Festival Albertine: The Mechanics of Democracy
We often talk as though free and fair elections were the definition of democracy. This assumption begs to be demolished. Mamadou Diouf, James Fishkin, Andreas Kalyvas and Ingrid LaFleur dare to imagine a better way of doing politics with informed and motivated citizens. Moderated by Masha Gessen.
Mamadou Diouf is the Leitner Family Professor of African Studies and the Director of Columbia University’s Institute for African Studies. His research interests include urban, political, social and intellectual history in colonial and postcolonial Africa. He is the author of among others Tolerance, Democracy, and Sufis in Senegal, New Perspectives on Islam in Senegal: Conversion, Migration, Wealth, and Power, La Construction de l’Etat au Sénégal and Les figures du politique : Des pouvoirs hérités aux pouvoirs élu.
James S. Fishkin holds the Janet M. Peck Chair in International Communication at Stanford University where he is Professor of Communication, Professor of Political Science (by courtesy) and Director of the Center for Deliberative Democracy. He is the author of Democracy When the People Are Thinking (Oxford 2018), When the People Speak (Oxford 2009), Deliberation Day (Yale 2004 with Bruce Ackerman) and Democracy and Deliberation (Yale 1991). His work on deliberative democracy has stimulated more than 100 Deliberative Polls around the world. It has been used to help governments and policy makers make important decisions in many countries around the world.
Masha Gessen, staff writer at The New Yorker and professor at Amherst College, has written nine books, including The Future Is History: How Totalitarianism Reclaimed Russia, which won the National Book Award for non-fiction in 2017; and The Man Without a Face: The Unlikely Rise of Vladimir Putin. Gessen’s writings focus on themes such as Russian and American politics, dictatorships, autocracy, and L.G.B.T. rights. Gessen is also a science journalist, writing about AIDS, medical genetics, and mathematics. Recipient of a Guggenheim Fellowship, an Andrew Carnegie Fellowship, a Nieman Fellowship, and the Overseas Press Club Award for Best Commentary, Gessen spent more than twenty years as a journalist and editor in Moscow, and has been living in New York since 2013.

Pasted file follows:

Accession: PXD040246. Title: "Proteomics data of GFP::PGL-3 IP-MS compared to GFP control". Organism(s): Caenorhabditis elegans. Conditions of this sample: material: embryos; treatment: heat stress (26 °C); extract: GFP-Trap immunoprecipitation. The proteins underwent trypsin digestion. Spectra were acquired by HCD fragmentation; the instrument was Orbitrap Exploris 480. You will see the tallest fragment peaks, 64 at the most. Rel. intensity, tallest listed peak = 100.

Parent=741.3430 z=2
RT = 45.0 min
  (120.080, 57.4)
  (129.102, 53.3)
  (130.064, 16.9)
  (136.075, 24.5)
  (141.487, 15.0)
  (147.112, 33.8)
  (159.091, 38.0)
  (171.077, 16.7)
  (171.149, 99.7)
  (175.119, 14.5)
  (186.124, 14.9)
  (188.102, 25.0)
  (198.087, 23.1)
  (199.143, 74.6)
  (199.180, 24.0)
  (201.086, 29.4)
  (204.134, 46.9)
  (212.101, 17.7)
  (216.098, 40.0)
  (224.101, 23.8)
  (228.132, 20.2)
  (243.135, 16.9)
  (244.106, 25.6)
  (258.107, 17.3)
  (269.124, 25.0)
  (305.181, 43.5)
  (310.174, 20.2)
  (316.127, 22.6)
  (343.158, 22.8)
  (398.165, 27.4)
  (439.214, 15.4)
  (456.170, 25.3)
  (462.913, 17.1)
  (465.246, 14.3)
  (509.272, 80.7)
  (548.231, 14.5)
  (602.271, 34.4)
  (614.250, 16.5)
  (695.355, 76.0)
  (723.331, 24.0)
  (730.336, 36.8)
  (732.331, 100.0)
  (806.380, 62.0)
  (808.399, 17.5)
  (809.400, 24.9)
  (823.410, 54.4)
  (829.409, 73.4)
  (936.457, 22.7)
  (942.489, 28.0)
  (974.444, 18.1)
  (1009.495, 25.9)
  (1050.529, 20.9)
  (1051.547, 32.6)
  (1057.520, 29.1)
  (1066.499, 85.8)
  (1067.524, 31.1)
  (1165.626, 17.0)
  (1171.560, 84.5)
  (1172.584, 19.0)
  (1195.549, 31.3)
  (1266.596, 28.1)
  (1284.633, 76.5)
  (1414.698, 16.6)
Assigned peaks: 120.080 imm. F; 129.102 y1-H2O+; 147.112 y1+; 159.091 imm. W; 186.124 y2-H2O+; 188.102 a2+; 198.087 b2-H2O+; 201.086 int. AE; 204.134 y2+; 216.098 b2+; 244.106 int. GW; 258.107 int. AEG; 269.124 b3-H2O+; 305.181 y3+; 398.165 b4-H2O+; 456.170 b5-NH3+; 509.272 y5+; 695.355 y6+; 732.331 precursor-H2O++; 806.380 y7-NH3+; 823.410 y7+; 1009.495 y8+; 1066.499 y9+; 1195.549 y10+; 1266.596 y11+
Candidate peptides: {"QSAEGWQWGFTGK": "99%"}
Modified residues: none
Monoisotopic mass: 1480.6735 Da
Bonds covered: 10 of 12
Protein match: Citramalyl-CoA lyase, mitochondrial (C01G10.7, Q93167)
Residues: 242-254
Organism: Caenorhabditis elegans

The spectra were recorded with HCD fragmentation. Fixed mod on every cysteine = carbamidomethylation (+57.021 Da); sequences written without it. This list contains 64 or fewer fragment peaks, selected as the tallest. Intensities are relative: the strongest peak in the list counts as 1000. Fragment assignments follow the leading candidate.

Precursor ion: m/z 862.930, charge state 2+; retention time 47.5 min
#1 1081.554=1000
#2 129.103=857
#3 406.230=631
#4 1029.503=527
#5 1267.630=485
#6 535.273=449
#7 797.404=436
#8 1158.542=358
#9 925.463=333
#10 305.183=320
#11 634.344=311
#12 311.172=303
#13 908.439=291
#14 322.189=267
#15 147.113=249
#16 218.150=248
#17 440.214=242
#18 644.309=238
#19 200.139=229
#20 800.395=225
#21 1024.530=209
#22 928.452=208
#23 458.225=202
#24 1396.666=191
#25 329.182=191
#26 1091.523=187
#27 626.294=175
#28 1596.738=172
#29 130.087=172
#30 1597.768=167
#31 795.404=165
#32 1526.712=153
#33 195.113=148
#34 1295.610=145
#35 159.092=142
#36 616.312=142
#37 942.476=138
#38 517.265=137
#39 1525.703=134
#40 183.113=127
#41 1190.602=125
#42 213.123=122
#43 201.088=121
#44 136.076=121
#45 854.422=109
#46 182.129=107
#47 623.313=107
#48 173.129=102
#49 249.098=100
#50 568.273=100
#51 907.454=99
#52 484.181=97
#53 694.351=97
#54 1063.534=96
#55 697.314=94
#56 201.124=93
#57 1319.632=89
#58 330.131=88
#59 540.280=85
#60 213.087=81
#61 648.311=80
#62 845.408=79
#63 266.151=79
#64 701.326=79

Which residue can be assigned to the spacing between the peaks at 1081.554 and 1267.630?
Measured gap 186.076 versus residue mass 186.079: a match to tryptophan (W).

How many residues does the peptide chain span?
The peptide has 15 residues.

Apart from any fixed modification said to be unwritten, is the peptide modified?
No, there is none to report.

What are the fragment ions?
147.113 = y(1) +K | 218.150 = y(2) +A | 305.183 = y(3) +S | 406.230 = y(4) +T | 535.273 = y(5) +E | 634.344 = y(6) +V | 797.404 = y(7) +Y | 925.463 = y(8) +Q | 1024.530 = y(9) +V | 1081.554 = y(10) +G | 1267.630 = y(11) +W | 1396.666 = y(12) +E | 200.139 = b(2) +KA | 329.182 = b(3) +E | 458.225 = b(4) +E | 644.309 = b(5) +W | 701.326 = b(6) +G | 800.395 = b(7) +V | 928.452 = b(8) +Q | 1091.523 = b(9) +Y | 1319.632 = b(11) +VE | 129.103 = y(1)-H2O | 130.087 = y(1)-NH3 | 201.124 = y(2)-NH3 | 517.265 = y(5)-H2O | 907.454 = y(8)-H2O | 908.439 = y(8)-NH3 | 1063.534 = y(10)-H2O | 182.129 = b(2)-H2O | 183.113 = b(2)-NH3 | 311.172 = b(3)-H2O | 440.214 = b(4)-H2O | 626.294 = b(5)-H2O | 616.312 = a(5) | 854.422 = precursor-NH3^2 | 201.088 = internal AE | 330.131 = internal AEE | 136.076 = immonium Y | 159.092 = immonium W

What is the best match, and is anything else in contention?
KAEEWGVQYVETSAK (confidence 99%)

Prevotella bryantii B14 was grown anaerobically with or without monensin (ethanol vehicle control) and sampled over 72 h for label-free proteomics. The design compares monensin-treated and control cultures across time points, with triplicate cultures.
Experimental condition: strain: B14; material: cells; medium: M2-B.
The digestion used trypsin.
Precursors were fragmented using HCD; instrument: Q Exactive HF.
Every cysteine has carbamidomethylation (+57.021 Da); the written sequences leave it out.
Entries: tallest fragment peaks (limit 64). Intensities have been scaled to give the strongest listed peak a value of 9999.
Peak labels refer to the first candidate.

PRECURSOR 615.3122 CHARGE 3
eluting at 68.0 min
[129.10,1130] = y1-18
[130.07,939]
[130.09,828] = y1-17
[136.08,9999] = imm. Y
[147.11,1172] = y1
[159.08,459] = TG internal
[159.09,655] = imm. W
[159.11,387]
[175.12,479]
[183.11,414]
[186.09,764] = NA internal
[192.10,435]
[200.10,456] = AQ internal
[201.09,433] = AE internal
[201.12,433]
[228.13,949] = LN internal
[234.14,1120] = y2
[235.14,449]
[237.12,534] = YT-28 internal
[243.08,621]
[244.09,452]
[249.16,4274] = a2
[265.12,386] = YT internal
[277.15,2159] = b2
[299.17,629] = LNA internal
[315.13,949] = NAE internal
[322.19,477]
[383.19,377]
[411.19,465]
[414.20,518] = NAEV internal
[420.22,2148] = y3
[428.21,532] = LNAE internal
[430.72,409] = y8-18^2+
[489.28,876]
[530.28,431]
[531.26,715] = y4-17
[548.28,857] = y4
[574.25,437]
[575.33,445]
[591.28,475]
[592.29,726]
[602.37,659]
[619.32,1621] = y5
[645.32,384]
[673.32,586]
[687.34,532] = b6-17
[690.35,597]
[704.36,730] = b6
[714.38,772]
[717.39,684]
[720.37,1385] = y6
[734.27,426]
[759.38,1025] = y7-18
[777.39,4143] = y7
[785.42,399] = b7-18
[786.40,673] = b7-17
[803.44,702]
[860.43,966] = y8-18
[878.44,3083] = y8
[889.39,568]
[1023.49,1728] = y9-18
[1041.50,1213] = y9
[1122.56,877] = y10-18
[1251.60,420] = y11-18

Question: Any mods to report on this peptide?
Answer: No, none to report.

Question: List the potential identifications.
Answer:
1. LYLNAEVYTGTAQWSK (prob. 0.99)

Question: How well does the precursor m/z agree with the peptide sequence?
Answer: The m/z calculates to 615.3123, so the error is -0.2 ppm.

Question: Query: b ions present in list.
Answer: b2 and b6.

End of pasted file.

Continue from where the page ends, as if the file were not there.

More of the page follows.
Ingrid LaFleur is an artist, activist, and Afrofuturist with a mission to ensure equal distribution of the future, while exploring the frontiers of social justice through new technologies, economies and modes of government. As a recent Detroit Mayoral candidate and founder and director of AFROTOPIA, LaFleur implements strategies to empower Black bodies and oppressed communities through frameworks such as blockchain, cryptocurrency, and universal basic income. She has led conversations and workshops at Centre Pompidou (Paris), TEDxBrooklyn, TEDxDetroit, Ideas City, New Museum (New York), AfroTech Conference, Harvard University and Oxford University, among others.
Andreas Kalyvas is Associate Professor at the Department of Politics at The New School University. He is the author of Democracy and the Politics of the Extraordinary: Weber, Schmitt, Arendt and the co-author of Liberal Beginnings: Making a Republic for the Moderns. He is currently completing a book length manuscript on a democratic critique of states of emergency, provisionally entitled, “Tyranny Legalized: Republicanism, Dictatorship, and the Enemy Within.”
This event is part of Festival Albertine, an annual, five-day event hosted by Albertine Books, the bookshop and cultural center operated by the Cultural Services of the French Embassy in the US. Inaugurated in 2014, Festival Albertine has become a vital summit for discourse between leading French-speaking and American thinkers. Previous curators include Ta-Nehisi Coates, Gloria Steinem and others.
Festival Albertine is presented in partnership with The Recanati-Kaplan Foundation, Susannah Hunnewell, Van Cleef & Arpels, Air France, Institut français, Onassis Foundation USA, Carnegie Corporation of New York, and Emily and James Hamilton. Generous support is provided by Champagne Pommery and Intercontinental New York Barclay. Media Partner: The New York Review of Books.